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Eve Spectrum ES07D03 Review: Premium Image Quality and Performance

The best overdrive we’ve ever tested

Eve Spectrum ES07D03
Editor's Choice
(Image: © Eve)

The ES07D03 promises factory calibration with no visible color errors, and it delivers. My sample included a data sheet that matched my test results for grayscale tracking, gamma and color gamut.

Grayscale and Gamma Tracking

Our grayscale and gamma tests use Calman calibration software from Portrait Displays. We describe our grayscale and gamma tests in detail here.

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Eve Spectrum ES07D03

(Image credit: Portrait Displays Calman)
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Eve Spectrum ES07D03

(Image credit: Portrait Displays Calman)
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Eve Spectrum ES07D03

(Image credit: Portrait Displays Calman)

By default, the ES07D03 uses its full native DCI-P3 gamut with a D65 white point and 2.2 gamma. A 1.46dE grayscale measurement means there are no visible errors. In fact, no steps are over 2dE. 3dE is the generally accepted level where grayscale and color errors become visible to the naked eye. Therefore, the Eve does not require calibration. Gamma isn’t quite as tight as some other monitors, but with an average of 2.26, I saw no significant issues when viewing content.

Calibration takes the grayscale error to a near-perfect level. All steps are now less than 1dE, which I typically see from professional screens. Gamma is a bit tighter now with a 2.22 average and a smaller range of values.

When selecting the sRGB color space, color temp and gamma controls are grayed out. But grayscale tracking is excellent at just 1.32dE average. Gamma is a bit skewed with light shadow areas and some muted highlights.

Comparisons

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Eve Spectrum ES07D03

(Image credit: Tom's Hardwared)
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Eve Spectrum ES07D03

(Image credit: Tom's Hardwared)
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Eve Spectrum ES07D03

(Image credit: Tom's Hardwared)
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Eve Spectrum ES07D03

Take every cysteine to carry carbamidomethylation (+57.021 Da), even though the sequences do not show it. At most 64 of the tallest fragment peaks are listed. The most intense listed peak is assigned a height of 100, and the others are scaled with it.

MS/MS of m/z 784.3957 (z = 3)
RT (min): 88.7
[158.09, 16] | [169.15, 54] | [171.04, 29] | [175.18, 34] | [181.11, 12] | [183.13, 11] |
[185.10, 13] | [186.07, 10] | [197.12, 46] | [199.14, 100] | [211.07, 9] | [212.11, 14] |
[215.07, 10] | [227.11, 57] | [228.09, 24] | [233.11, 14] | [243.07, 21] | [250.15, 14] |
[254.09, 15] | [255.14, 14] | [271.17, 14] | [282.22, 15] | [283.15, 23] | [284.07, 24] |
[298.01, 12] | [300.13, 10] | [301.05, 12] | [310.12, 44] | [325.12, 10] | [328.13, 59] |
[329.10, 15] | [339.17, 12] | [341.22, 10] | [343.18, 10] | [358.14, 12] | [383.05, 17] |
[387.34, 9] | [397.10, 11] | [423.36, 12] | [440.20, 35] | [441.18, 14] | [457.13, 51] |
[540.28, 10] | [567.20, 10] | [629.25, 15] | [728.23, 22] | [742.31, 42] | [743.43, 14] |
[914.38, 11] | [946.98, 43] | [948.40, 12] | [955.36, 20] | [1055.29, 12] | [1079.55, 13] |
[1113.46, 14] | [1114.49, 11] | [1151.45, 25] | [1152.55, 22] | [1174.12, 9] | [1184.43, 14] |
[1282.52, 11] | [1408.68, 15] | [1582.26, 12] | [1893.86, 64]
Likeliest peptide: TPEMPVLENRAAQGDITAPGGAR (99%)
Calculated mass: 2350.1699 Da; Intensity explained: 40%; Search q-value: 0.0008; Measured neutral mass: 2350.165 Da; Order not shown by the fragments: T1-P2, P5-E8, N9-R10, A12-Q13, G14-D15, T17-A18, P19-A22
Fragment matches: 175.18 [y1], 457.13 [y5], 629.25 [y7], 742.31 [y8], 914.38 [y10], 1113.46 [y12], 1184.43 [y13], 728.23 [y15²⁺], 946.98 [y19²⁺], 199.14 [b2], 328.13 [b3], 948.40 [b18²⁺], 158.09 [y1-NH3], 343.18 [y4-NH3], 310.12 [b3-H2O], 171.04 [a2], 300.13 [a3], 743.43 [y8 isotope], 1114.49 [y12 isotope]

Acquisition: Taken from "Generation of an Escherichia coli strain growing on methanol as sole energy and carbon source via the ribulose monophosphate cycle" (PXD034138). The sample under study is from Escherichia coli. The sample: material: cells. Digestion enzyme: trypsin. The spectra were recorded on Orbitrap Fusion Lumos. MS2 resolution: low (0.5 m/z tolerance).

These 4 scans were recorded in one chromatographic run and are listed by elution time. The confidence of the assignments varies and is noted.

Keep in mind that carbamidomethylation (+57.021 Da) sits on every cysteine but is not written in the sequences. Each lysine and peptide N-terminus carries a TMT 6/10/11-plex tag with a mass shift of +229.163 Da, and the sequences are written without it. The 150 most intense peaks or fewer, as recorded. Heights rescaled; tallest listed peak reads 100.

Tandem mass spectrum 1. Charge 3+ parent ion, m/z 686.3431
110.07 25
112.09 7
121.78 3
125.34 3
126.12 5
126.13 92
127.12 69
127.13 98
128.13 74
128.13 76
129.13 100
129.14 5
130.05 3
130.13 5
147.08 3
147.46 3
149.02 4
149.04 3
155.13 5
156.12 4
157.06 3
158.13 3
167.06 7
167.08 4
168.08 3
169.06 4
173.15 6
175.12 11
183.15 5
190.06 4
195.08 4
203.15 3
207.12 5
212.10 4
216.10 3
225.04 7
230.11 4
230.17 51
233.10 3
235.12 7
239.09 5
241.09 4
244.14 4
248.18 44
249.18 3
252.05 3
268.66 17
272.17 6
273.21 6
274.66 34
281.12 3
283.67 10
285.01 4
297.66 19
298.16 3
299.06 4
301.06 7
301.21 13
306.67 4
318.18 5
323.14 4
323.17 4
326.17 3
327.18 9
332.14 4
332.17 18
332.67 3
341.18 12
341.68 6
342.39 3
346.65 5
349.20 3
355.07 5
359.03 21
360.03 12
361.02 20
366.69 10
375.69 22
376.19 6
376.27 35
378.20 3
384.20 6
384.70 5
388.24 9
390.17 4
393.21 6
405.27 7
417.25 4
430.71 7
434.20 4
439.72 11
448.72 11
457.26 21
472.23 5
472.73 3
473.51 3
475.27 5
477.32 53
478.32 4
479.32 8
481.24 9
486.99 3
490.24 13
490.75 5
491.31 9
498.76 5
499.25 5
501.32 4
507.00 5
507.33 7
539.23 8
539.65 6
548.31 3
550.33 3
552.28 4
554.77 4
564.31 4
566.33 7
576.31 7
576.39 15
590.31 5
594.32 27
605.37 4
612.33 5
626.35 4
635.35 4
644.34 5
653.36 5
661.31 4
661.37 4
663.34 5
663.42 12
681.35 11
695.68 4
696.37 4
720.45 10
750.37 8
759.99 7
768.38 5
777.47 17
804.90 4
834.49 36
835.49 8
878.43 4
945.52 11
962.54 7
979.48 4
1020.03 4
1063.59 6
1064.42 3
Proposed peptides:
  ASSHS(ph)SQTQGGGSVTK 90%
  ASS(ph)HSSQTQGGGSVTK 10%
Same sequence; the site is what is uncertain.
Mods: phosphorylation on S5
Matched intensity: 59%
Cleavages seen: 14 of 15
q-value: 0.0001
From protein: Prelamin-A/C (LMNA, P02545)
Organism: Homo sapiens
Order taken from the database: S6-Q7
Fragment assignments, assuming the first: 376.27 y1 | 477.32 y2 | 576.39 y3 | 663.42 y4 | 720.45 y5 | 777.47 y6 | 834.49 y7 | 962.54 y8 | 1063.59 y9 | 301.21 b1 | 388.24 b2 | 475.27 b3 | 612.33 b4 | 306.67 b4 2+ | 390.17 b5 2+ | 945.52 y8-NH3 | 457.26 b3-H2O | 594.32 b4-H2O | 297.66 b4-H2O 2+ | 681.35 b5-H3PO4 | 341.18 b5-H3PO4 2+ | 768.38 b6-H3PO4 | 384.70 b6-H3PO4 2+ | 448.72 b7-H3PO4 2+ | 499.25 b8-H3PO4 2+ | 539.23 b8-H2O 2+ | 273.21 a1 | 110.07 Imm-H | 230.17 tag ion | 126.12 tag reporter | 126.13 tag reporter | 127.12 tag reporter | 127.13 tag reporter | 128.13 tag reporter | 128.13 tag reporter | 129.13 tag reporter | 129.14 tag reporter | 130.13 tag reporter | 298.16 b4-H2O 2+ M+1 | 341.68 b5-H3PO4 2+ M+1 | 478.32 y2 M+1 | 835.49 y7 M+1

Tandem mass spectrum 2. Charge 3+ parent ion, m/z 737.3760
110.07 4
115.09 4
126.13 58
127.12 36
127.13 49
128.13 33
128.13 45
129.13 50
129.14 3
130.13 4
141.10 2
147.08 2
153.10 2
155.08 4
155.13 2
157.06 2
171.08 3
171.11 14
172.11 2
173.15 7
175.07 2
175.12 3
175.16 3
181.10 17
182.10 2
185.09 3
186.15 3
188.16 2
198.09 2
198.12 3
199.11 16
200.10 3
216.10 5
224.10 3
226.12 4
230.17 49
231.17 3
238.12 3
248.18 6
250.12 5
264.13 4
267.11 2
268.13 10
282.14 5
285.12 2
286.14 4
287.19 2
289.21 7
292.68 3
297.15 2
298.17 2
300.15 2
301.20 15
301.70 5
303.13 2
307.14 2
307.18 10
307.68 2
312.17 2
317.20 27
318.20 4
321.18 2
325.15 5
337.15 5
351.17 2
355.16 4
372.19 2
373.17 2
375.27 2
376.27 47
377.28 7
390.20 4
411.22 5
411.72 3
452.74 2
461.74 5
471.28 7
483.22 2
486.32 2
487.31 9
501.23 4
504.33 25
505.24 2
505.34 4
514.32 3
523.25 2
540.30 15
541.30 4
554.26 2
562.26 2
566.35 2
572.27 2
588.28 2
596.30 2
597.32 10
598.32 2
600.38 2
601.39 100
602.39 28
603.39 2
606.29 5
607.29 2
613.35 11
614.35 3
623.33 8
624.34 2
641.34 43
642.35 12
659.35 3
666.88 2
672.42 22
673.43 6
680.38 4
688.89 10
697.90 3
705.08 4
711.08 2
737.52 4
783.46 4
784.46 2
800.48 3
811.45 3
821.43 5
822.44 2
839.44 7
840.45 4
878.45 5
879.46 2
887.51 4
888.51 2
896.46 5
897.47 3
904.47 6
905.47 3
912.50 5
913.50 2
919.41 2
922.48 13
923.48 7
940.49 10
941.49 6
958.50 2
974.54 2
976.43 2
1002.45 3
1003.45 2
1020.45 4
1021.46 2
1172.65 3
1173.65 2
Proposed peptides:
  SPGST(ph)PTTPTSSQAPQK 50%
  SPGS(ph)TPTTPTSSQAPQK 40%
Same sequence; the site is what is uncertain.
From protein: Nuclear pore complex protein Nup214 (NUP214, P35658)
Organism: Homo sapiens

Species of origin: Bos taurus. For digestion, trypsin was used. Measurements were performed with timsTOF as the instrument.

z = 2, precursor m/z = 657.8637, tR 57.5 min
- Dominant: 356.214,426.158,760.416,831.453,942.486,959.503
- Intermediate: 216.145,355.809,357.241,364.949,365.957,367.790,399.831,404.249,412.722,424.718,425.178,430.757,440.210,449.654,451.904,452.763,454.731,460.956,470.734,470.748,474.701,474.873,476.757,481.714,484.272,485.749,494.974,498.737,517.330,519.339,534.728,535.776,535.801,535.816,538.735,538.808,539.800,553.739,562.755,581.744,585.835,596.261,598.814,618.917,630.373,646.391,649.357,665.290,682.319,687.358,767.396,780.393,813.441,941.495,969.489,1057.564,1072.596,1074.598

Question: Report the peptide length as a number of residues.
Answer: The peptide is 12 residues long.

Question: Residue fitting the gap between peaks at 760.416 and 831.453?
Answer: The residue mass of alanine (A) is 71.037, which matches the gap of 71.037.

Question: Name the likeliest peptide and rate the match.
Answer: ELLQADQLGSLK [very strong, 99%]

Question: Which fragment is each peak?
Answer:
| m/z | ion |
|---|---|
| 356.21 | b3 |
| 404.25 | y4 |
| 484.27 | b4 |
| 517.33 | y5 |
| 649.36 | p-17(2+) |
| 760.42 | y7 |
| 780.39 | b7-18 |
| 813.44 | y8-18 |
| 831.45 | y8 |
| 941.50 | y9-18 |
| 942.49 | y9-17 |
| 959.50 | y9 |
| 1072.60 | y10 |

(Image credit: Tom's Hardwared)

The ES07D03 beats the other monitors here in both out-of-box and calibrated grayscale tests. In fact, it beats most of the monitors in my test database for default and adjusted grayscale accuracy. It doesn’t get much better than this.

Gamma tracking could use some improvement when compared to other Ultra HD gaming monitors. The differences are slight, but the Eve comes last in the range of values, mainly because the other monitors are so good. It finishes first in the deviation test because its errors are on both sides of the spec line. This is nit-picking for sure. The ES07D03 has no visual issues in the gamma department.

Color Gamut Accuracy

Our color gamut and volume testing use Portrait Displays’ Calman software. For details on our color gamut testing and volume calculations, click here.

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Eve Spectrum ES07D03

(Image credit: Portrait Displays Calman)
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Eve Spectrum ES07D03

(Image credit: Portrait Displays Calman)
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Eve Spectrum ES07D03

(Image credit: Portrait Displays Calman)

The ES07D03’s gamut tests revealed some interesting behavior. By default, tracking is solid with a 2.82dE average. Looking at the chart, one can see hue errors in cyan and some under-saturation in red. These are barely visible errors. Usually, I would blame gamma for this issue.

But with a few tweaks to the RGB sliders, color tracking is now a hair short of perfect. This is one of the best gamut charts I’ve recorded from any monitor in any category.

sRGB mode shows the same cyan hue error and red under-saturation. With no controls available to fix it, I would not use this mode for color-critical work without a software lookup table. But an average error of 2.88dE makes it fine for gaming.

Comparisons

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Eve Spectrum ES07D03

(Image credit: Tom's Hardware)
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Eve Spectrum ES07D03

(Image credit: Tom's Hardware)

With a calibrated gamut error of 0.90dE, the ES07D03 is one of the most color-accurate monitors I’ve ever tested. Though it performs very well without calibration, the adjustments I made produced a subtle improvement in image quality. It was certainly worth the effort.

A few months ago, the ES07D03 would have broken a record for DCI-P3 gamut volume. Though 93.05% is higher than average, a few of the latest screens have managed better. This is not a slight though, the Eve is very colorful, and its gamut accuracy makes it suitable for gaming, entertainment and work in either SDR or HDR modes. sRGB mode provides similar coverage. You won’t need a profile to work in the DCI-P3 gamut, but I recommend one for sRGB.

Christian Eberle is a Contributing Editor for Tom's Hardware US. He's a veteran reviewer of A/V equipment, specializing in monitors.